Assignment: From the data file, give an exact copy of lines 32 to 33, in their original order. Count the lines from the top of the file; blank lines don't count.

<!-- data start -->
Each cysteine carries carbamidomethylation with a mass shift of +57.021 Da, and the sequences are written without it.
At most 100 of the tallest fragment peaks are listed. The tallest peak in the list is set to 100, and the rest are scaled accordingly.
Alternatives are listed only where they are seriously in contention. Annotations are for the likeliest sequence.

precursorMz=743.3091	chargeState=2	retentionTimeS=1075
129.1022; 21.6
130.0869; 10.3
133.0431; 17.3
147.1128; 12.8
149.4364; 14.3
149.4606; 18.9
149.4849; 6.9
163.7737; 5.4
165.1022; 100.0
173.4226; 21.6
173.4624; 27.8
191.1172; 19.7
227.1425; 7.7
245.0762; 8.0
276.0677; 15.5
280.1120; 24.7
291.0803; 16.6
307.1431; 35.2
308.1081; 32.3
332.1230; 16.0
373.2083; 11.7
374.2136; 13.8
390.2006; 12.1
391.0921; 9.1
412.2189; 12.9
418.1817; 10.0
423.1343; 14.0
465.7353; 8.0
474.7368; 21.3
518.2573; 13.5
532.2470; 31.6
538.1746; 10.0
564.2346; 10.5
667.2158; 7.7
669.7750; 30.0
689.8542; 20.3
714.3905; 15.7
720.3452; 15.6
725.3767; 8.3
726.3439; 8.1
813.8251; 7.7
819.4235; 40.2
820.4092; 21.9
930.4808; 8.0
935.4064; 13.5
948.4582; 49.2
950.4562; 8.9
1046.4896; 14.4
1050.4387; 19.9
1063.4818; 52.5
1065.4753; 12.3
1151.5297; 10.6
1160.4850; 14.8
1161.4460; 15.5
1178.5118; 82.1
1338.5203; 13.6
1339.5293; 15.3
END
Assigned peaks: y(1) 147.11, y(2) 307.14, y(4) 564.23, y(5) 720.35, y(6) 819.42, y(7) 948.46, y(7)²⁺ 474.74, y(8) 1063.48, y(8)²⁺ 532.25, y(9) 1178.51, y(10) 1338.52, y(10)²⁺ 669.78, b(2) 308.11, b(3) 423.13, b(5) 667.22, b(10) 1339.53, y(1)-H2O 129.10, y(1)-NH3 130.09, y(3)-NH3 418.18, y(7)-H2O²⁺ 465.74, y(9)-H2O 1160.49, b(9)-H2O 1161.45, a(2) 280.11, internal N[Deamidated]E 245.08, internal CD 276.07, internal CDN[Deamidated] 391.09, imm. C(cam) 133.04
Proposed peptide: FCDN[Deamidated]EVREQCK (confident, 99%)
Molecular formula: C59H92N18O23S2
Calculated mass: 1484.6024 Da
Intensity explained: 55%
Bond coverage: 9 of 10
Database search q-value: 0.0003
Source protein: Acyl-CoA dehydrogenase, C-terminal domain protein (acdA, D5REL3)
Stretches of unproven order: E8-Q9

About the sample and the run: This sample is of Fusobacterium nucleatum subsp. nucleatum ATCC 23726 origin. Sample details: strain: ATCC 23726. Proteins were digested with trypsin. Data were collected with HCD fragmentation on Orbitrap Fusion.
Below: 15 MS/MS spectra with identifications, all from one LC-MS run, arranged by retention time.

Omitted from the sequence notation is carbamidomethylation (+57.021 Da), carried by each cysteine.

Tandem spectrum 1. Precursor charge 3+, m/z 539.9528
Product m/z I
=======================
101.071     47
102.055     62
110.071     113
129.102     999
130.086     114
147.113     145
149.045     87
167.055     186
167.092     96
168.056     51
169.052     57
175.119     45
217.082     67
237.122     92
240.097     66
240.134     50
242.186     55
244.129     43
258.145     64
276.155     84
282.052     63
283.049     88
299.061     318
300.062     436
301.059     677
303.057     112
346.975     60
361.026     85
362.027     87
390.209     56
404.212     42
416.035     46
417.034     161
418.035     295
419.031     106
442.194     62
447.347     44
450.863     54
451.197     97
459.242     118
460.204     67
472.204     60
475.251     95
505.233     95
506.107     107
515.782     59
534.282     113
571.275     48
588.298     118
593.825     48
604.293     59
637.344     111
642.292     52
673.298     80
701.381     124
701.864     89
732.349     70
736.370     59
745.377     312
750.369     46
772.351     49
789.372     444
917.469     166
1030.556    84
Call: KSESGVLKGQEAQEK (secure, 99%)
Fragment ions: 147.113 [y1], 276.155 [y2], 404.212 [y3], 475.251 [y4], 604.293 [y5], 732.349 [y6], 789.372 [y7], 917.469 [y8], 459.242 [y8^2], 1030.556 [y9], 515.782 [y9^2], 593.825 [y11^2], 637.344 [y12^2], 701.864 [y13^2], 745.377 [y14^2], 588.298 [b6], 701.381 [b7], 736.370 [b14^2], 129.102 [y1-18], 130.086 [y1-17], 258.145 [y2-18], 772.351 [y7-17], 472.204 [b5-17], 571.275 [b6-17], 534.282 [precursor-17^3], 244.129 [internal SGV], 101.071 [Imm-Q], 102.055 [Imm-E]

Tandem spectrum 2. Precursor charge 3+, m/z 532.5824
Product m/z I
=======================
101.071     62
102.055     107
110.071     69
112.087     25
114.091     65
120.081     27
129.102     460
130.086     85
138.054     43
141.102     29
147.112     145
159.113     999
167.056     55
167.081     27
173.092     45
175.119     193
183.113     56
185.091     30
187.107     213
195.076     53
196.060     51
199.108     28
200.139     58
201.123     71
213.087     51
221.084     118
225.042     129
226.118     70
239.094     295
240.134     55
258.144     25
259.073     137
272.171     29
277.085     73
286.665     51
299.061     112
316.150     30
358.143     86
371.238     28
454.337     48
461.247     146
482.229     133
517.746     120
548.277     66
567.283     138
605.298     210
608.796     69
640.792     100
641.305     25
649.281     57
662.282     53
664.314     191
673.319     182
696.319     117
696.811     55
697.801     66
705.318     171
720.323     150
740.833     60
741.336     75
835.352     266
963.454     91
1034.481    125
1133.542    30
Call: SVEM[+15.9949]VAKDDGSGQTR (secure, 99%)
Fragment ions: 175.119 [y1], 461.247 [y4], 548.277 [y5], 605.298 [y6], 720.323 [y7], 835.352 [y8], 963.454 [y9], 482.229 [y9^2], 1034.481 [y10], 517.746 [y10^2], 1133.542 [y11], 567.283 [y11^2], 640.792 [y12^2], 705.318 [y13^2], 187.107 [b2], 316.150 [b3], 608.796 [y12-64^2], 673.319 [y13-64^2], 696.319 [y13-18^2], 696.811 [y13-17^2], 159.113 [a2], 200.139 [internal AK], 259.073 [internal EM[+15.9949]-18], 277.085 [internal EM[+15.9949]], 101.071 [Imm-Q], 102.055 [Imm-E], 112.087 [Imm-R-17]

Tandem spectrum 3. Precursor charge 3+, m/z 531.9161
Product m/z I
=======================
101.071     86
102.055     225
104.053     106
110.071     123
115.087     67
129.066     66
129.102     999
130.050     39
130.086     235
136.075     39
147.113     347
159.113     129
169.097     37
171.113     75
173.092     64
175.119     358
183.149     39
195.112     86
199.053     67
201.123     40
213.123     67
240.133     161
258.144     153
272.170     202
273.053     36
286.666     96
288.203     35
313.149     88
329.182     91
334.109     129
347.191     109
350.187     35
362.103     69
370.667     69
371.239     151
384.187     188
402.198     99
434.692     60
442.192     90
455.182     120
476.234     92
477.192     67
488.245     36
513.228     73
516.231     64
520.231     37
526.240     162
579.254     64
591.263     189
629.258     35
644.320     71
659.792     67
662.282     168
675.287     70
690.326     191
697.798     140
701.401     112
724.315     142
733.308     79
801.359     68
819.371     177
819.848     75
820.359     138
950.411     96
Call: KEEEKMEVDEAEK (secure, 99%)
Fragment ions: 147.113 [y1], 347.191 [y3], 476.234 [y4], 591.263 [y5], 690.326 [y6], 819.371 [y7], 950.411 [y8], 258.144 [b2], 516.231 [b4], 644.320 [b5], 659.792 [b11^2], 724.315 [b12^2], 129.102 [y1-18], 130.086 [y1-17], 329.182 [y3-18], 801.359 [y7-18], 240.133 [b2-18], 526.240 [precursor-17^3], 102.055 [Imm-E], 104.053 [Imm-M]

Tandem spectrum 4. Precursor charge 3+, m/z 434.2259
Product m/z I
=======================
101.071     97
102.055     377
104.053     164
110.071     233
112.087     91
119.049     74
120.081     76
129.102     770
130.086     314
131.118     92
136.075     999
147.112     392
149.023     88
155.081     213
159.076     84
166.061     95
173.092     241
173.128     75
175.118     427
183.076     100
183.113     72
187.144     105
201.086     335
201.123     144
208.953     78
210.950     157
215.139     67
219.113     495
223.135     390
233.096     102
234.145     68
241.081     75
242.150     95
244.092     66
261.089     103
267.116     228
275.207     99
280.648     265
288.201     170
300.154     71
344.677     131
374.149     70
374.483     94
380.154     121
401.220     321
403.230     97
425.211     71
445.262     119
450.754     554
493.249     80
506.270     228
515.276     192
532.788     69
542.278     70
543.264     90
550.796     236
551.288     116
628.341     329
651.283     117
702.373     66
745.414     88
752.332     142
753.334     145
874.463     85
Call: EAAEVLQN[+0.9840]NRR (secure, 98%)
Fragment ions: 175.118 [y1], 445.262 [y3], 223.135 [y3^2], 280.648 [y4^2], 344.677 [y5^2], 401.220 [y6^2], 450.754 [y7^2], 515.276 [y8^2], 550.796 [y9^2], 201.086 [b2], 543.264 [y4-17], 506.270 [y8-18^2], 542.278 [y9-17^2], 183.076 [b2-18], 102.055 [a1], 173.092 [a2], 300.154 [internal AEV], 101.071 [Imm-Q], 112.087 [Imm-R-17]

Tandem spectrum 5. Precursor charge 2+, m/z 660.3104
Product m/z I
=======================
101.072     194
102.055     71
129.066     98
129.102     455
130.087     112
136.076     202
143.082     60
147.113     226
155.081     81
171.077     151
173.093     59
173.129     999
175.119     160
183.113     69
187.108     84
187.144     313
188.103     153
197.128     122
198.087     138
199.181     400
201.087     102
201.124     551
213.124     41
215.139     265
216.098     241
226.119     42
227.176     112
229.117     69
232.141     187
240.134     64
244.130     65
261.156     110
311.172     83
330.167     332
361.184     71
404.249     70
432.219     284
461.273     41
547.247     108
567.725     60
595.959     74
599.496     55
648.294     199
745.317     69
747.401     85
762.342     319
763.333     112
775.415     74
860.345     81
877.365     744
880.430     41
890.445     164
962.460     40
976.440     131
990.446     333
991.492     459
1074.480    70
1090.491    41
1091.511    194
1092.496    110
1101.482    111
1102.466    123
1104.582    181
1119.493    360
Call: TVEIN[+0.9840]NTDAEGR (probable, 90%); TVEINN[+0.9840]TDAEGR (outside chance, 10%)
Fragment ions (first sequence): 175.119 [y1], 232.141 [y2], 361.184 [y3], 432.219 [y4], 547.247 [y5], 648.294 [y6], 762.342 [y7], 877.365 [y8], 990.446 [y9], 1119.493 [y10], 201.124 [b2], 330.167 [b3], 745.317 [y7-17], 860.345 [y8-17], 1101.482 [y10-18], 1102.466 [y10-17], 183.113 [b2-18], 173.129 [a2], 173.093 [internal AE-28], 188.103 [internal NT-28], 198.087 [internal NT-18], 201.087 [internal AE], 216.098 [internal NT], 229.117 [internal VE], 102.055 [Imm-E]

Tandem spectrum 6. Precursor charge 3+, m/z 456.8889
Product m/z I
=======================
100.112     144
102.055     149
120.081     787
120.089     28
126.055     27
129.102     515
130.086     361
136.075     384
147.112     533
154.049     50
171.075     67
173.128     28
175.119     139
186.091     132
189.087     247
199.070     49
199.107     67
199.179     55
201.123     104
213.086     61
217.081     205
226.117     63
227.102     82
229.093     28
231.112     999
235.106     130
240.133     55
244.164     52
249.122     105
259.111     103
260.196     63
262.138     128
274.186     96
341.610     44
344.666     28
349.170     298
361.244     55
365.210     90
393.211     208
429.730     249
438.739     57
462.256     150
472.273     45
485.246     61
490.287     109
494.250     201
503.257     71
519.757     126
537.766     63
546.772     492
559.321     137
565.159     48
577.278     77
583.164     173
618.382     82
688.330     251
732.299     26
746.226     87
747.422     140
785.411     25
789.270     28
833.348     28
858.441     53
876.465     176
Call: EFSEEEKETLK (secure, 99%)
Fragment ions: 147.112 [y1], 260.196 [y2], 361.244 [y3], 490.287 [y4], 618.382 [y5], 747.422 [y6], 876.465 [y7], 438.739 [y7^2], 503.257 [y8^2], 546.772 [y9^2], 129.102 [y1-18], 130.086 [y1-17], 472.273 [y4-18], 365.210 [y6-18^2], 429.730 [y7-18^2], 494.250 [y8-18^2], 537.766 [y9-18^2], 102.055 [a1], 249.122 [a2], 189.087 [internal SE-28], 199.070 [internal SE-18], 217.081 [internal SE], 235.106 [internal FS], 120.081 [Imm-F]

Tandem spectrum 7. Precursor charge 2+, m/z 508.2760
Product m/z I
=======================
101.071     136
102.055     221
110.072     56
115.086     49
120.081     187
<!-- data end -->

465.7353; 8.0
474.7368; 21.3